Megan: One of the things that your description reminds me is how important it is for people to put together applications that are well constructed and easy for people to flip through and find things during the discussion. We will be doing additional podcasts in the future that get to some of those grantsmanship issues. There will be a lot of people in the room who will be flipping through the application who may not have read it cover to cover who will be scoring that application.
Alan: That’s very important. People will be skimming through an application, so applications that have nice use of headings and good formatting with space between paragraphs and things like that make it much easier for people to find things.
Megan: We haven’t talked here about streamlining and those applications that are not discussed. What’s that process?
Alan: Typically at meetings that are reviewing a large number of applications, in order to make most effective use of the reviewer’s time only those applications that are considered to be in the top half are actually discussed. And the most common process that is used, particularly at the Center for Scientific Review to determine which applications to discuss, are based on the preliminary scores. At most meetings that are run by the Center for Scientific Review, the applications are discussed more or less in descending order of preliminary scores. The purposes of doing it that way are to try to insure relatively consistent scoring and so applications that have similar preliminary ratings have a higher probability of being relatively similar quality and so reviewers are not jumping around from a really good to a really bad. I should point out that if members of the panel want to discuss other applications they can. The decision not to discuss an application is made by the entire panel. It’s not the case that one reviewer says “This is bad. We can’t discuss it.”
Megan: And the applications that are not discussed, they still get summary statements, so they still get the comments and the scores?
Alan: Right. So you’ve reminded me of one of the most important roles of the scientific review officer, which is to be taking notes on the discussion, and in particular, taking notes of those factors that were mentioned during the discussion that the majority of people around the table heard and based their votes on. I remind you that most people around the table have not read the full application, have not prepared critiques, so what they’re voting on is what they’ve heard. And so the paragraph that the SRO writes called “Resume and Summary of Discussion” is very important and should capture those points that were raised in the discussion that really influenced how people voted.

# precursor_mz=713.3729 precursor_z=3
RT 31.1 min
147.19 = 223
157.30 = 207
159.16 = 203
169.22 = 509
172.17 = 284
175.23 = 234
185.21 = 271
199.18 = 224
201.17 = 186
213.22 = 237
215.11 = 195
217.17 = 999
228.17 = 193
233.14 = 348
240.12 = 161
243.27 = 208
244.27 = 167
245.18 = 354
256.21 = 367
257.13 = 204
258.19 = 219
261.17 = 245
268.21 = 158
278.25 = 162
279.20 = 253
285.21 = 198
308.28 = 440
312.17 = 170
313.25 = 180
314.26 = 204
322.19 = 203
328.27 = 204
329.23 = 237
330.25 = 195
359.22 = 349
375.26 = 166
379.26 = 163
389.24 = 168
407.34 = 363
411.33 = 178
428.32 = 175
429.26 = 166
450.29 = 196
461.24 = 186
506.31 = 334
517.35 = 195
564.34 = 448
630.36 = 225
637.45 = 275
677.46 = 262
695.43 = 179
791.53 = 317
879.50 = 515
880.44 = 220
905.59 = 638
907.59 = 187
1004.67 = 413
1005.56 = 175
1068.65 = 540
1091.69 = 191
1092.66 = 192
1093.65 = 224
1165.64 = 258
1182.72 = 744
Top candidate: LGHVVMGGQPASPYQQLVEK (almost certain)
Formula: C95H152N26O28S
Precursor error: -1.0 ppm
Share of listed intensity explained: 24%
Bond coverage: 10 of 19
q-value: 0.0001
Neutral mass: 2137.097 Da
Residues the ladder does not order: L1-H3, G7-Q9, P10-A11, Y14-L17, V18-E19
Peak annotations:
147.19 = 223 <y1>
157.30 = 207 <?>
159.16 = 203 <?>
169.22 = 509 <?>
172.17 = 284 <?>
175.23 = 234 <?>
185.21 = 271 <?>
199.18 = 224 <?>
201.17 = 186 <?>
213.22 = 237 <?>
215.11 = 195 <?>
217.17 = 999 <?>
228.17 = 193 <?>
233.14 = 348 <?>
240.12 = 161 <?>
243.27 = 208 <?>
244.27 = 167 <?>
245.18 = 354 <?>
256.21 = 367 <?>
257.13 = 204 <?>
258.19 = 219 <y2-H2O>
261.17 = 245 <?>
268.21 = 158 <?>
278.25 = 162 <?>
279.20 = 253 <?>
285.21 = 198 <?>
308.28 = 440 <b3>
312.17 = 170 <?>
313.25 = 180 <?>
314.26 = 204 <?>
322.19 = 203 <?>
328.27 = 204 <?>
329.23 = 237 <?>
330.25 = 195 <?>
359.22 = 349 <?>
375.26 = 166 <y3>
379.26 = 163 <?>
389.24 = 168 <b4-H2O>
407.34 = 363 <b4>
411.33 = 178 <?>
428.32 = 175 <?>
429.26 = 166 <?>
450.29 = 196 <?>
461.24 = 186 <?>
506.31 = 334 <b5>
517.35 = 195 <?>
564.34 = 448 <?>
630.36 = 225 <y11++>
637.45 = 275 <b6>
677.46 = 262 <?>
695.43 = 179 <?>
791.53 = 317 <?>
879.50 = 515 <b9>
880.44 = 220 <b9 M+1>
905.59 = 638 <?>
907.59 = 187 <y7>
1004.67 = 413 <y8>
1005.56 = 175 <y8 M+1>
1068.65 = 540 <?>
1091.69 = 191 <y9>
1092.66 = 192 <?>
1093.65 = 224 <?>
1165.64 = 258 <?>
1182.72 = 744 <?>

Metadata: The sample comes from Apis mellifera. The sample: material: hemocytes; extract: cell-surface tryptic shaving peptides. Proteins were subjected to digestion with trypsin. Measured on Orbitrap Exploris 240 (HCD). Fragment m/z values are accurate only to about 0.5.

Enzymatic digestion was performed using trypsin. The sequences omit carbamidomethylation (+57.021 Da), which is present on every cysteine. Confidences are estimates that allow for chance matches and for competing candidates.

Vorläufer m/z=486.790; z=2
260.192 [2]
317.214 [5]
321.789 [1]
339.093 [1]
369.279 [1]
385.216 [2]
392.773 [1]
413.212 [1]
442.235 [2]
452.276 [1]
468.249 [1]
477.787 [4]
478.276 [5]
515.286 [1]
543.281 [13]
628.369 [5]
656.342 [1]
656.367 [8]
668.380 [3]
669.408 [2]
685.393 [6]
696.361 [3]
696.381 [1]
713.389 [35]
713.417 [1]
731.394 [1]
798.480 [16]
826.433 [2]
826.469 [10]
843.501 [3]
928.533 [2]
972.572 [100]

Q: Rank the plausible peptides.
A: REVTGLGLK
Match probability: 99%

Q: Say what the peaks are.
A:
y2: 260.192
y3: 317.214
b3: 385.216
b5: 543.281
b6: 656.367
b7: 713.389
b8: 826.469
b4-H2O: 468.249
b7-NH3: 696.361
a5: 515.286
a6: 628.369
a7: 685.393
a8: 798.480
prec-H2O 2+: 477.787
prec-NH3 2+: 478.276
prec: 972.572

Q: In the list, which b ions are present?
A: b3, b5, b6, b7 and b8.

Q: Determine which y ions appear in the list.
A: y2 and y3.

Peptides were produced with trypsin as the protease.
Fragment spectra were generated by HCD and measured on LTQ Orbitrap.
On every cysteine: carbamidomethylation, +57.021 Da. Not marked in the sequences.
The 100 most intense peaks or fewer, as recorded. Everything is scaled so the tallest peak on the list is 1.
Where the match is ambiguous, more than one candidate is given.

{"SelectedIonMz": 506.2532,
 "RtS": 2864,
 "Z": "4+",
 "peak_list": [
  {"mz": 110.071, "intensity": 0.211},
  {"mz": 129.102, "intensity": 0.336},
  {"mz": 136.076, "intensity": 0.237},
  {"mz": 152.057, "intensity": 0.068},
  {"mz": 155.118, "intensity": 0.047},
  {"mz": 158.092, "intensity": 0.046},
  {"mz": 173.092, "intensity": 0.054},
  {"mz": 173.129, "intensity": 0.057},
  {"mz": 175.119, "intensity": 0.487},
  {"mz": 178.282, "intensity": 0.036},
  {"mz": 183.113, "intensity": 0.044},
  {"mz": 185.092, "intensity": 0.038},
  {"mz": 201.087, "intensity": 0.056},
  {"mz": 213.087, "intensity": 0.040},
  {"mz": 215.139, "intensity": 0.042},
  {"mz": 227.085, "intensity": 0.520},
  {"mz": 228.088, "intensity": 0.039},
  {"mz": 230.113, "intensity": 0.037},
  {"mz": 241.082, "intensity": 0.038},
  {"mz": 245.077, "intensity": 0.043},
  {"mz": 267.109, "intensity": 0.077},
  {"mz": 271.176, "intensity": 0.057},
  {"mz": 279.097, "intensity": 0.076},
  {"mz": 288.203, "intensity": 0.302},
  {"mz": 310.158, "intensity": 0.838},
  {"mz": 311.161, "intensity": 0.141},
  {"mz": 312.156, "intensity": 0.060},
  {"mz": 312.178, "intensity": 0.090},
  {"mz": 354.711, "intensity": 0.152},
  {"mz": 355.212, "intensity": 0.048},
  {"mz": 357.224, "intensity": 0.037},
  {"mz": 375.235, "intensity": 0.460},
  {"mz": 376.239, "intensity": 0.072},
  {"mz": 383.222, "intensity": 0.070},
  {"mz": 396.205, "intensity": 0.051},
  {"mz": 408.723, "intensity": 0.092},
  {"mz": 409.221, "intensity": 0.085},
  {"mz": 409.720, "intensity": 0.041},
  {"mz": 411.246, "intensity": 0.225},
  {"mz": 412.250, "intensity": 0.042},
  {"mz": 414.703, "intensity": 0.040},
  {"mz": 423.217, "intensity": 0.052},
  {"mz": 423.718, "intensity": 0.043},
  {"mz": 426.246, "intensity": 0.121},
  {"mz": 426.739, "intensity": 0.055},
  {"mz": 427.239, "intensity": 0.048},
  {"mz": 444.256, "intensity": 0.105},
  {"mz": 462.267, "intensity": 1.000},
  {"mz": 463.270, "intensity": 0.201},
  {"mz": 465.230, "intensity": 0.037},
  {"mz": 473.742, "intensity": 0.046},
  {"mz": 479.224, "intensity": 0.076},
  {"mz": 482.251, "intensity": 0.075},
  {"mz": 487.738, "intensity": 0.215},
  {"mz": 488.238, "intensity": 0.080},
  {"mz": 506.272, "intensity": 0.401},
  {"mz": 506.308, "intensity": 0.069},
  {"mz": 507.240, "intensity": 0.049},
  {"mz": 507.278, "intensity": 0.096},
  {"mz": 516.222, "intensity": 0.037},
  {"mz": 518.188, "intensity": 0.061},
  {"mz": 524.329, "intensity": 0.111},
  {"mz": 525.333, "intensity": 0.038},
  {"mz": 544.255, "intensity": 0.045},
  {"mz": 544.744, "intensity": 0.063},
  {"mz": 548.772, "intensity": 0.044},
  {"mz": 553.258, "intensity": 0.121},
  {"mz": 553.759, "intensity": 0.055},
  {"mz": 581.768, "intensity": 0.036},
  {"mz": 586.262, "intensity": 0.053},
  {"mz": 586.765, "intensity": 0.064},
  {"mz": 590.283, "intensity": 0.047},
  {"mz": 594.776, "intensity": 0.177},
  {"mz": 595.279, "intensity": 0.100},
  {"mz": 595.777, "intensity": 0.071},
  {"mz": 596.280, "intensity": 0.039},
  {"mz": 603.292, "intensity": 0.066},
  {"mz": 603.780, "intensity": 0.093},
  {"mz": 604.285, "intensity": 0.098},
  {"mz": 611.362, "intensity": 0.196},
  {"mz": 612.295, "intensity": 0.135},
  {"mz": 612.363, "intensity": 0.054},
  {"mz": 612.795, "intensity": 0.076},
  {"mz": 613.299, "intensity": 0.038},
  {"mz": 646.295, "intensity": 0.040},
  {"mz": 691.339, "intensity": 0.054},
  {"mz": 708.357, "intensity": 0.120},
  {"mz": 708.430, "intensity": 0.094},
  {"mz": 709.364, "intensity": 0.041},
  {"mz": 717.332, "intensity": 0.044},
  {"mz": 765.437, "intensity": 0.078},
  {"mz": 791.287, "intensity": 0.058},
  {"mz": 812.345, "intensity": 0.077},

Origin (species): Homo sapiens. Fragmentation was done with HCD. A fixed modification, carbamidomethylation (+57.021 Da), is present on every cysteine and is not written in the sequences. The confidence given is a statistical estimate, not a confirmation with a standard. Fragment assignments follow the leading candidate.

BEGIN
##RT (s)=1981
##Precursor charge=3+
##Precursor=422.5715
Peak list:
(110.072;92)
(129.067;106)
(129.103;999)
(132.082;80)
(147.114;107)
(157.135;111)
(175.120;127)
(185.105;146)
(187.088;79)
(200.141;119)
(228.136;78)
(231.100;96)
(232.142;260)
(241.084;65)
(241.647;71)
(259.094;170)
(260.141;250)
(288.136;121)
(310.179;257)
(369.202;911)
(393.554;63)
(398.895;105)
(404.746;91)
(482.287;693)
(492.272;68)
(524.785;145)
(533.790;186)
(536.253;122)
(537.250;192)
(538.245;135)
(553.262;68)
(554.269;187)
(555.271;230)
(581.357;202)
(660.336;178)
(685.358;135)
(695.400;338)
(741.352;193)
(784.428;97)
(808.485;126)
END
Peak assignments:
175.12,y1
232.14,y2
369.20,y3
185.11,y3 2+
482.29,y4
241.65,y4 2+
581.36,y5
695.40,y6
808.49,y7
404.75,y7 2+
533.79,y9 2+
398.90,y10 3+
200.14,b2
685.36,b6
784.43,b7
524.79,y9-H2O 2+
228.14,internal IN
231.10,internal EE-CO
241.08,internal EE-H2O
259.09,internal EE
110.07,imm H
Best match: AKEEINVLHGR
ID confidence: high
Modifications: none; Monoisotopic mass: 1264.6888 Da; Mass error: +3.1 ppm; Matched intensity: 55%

Megan: That paragraph is included in the summary statement itself?
Alan: Of the discussed applications, right.
Megan: After the meeting, how long does it take for SROs to generally get summary statements out?
Alan: The majority of SROs will try to have the majority of summary statements done within a month. CSR strongly encourages them to get the summary statements for new investigators out within a week or 10 days. The scores are generally released within 48 working hours of the meeting. They can see that in their eRA commons account.
Megan: And so then the applicant when they get the summary statement, they shouldn’t call a program official before they actually get the summary statement?
Alan: Right. There’s nothing useful that can be discussed between the program officer and the applicant until the summary statement has been released.
Megan: I think this has been a very thorough overview of what goes on in a meeting, and I appreciate your being here. For NIH and OER, this is Megan Columbus.
Announcer: To view the Peer Review related video, please visit the Center for Scientific Review’s website at csr.nih.gov. And to learn more about the NIH peer review process, visit the Office of Extramural Research’s website at grants.nih.gov. That’s G-R-A-N-T-S dot N-I-H dot G-O-V.